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Worthington women’s soccer team makes strides in first season

Freshman, defender, Danielle Desouza, 2, breaks by PSU Mont Alto players after stealing the ball during their home match up on October 6.
Freshman, defender, Danielle Desouza, 2, breaks by PSU Mont Alto players after stealing the ball during their home match up on October 6.

By Daniel Rosler, The Nittany News


For the first time in its history, Penn State Worthington Scranton has a women's soccer team, with this fall marking the team's inaugural season. The campus now boasts both a women's and men's soccer team, along with a new field complex that was completed in 2015.

A roster of 13 players led by head coach Marissa Duffy recently wrapped up a 12-game season. Although the team did not have a winning match in its first season, the team's coach and players are hopeful and looking forward to next season. 

The emergence of a women's soccer team is welcome at PSWS, as it highlights the rise in female athletics at the campus, as well as the growing number of women's athletics teams nationally at the collegiate level.

Duffy agreed, noting Penn State's win against Duke for the 2015 women's soccer National Championship resulted in the University's Commonwealth campuses adding more teams to the Penn State University Athletic Conference (PSUAC). 

Before taking the position as head coach of women's soccer at Worthington Scranton, Duffy was the assistant coach of the women's basketball team at Penn State Wilkes-Barre. First and foremost, though, she was an athlete, playing soccer, basketball, and softball throughout her high school and college careers.

"I wanted to continue to be involved with sports after my time on the field was up," she said.

Maren Lindemuth, a freshman member of the Worthington Scranton team, agreed with that assessment. A recent graduate of Dunmore High School, Lindemuth has been playing soccer since the age of three. At the start of this season, she played primarily on defense, but later moved to goalie.

"I do feel like women's athletics are on the rise," Lindemuth said. "I believe that people have come to the realization on just how important it is for women to get involved."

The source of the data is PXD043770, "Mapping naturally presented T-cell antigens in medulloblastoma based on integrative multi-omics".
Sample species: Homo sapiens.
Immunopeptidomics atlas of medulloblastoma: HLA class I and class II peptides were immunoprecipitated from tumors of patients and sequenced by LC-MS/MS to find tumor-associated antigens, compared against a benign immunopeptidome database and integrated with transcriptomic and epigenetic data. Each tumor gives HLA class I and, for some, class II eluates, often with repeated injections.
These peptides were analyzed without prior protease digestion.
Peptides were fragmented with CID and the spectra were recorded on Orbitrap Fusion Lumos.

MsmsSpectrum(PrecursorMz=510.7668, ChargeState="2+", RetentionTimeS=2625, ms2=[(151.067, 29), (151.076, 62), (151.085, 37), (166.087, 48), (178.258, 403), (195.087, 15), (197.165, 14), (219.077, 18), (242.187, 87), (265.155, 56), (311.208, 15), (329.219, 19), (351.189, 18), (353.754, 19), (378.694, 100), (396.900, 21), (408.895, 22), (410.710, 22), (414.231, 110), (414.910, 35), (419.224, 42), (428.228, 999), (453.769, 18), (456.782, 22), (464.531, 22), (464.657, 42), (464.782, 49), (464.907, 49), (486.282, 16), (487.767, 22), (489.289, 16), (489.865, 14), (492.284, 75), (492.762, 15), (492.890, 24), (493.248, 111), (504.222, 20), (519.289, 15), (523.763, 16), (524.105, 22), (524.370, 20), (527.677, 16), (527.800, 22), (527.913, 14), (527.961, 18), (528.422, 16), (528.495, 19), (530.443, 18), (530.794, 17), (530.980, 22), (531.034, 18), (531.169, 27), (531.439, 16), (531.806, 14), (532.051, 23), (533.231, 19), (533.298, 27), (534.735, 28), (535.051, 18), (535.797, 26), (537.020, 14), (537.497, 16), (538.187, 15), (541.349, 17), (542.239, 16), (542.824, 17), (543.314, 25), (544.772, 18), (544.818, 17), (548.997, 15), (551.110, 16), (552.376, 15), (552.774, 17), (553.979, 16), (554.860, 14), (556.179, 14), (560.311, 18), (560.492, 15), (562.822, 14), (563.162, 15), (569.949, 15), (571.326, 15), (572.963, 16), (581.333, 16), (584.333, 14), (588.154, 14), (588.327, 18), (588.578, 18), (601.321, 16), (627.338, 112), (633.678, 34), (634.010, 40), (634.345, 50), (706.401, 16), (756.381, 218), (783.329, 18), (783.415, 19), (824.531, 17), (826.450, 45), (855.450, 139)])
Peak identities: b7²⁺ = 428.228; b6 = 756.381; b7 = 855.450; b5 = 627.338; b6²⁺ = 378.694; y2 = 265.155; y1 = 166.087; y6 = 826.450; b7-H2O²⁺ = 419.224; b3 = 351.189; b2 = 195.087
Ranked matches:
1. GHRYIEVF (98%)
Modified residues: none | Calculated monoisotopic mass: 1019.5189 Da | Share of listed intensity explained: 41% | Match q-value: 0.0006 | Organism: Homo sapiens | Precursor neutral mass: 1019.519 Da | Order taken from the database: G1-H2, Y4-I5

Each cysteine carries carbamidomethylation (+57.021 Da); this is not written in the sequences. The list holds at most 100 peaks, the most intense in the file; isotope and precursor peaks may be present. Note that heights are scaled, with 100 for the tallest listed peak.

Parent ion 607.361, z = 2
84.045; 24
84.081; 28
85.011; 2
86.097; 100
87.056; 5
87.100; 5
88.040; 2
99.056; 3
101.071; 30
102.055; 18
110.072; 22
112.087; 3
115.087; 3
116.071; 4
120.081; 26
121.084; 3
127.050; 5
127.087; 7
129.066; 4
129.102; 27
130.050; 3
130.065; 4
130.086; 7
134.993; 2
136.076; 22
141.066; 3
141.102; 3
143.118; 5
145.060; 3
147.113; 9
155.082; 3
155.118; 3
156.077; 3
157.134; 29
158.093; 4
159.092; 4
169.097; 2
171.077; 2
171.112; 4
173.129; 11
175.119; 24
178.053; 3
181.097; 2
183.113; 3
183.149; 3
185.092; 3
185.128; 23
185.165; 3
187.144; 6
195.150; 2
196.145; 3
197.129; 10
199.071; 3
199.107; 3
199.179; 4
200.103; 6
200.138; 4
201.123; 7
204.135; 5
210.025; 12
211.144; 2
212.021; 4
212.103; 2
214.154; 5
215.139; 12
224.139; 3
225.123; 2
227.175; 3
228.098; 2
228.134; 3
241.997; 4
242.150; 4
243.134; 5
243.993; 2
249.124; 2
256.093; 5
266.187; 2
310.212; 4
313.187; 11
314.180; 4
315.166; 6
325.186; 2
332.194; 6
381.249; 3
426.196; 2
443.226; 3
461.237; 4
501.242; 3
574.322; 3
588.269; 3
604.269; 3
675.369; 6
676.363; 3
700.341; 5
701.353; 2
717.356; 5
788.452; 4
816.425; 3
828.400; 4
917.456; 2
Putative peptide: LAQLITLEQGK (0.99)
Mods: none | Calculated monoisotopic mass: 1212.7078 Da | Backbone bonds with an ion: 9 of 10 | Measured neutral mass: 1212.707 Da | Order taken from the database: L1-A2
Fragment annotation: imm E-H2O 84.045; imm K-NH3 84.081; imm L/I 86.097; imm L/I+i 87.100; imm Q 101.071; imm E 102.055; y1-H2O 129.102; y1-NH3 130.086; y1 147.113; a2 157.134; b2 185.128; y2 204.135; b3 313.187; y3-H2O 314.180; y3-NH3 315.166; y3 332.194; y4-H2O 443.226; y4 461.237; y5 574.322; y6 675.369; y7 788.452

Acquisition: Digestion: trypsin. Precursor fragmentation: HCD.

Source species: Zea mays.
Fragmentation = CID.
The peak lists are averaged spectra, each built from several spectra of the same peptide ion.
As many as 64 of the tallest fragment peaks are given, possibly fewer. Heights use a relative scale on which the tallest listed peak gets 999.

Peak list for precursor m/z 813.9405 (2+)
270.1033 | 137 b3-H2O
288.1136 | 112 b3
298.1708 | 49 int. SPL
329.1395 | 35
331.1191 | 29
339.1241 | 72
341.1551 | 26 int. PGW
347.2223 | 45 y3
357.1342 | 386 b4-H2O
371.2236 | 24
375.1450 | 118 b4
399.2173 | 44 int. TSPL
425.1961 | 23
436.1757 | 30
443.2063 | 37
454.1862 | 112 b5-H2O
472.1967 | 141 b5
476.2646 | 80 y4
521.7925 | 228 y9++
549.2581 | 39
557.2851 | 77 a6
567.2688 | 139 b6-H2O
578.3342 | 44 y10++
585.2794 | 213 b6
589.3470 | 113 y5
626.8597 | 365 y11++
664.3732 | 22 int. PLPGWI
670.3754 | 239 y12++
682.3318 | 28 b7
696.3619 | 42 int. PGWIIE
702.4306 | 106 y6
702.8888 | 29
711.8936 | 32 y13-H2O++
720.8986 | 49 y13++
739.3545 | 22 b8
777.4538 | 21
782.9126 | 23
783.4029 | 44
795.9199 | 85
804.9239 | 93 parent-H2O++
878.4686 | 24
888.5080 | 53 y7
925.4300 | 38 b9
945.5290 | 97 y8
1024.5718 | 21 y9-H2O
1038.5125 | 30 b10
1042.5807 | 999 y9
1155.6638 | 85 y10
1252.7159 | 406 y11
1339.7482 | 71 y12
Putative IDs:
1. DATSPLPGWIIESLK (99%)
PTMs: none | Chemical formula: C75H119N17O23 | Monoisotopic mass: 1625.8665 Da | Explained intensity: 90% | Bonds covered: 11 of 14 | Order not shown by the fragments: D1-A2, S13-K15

According to Mother Jones magazine, the number of women playing sports at the collegiate level has increased by more than 600 percent in recent years. Yet, despite all that's been accomplished since the inception of Title IX in 1972, a number of inequalities linger.

According to The Atlantic: "Aside from tennis, women’s athletics are widely viewed as an inferior product among the country’s main sports and thus often disregarded.”

Meanwhile, a huge wage gap exists between male and female coaches. For instance, Duke University men’s basketball coach Mike Krzyzewski makes close to $10 million per year, while the school's women’s basketball coach, Joanne P. McCallie, earns roughly $729,991.

According to Forbes, the average pay of NCAA Division I men’s team coaches increased by 67 percent between 2003 and 2010, while pay for NCAA Division I women’s team coaches went up just 16 percent.

Perhaps, though, the best way to combat such inequality is by doing what the women on Penn State Worthington Scranton's soccer team do best -- play hard.

With the first season now behind them, the focus now is building the program.

"The plan for next season is to just get better," Lindemuth said. "We are looking and hoping for a return of some players from this year, as well as the joining of some high school graduates."

"We have a lot of learning to do in the off-season, and [I] hope our captains can step up to help the team progress," Duffy added. G

Given the trend of more and more women participating in collegiate sports, Duffy's chances of bringing new players into the fold next season look good.

"As of now, I have six to seven local recruits coming in as freshmen to help us in 2017," she said. "I've been non-stop recruiting in the Lackawanna League to make sure we are competitive next season and shock a few teams with our turnaround."

All that being said, Duffy comes off sounding like a proud parent when she talks about her current players. She believes these trailblazers have the potential to do great things on the field.

"I have a lot of great players on my team right now," she said. "In the four short years I've been coaching, this team is my favorite."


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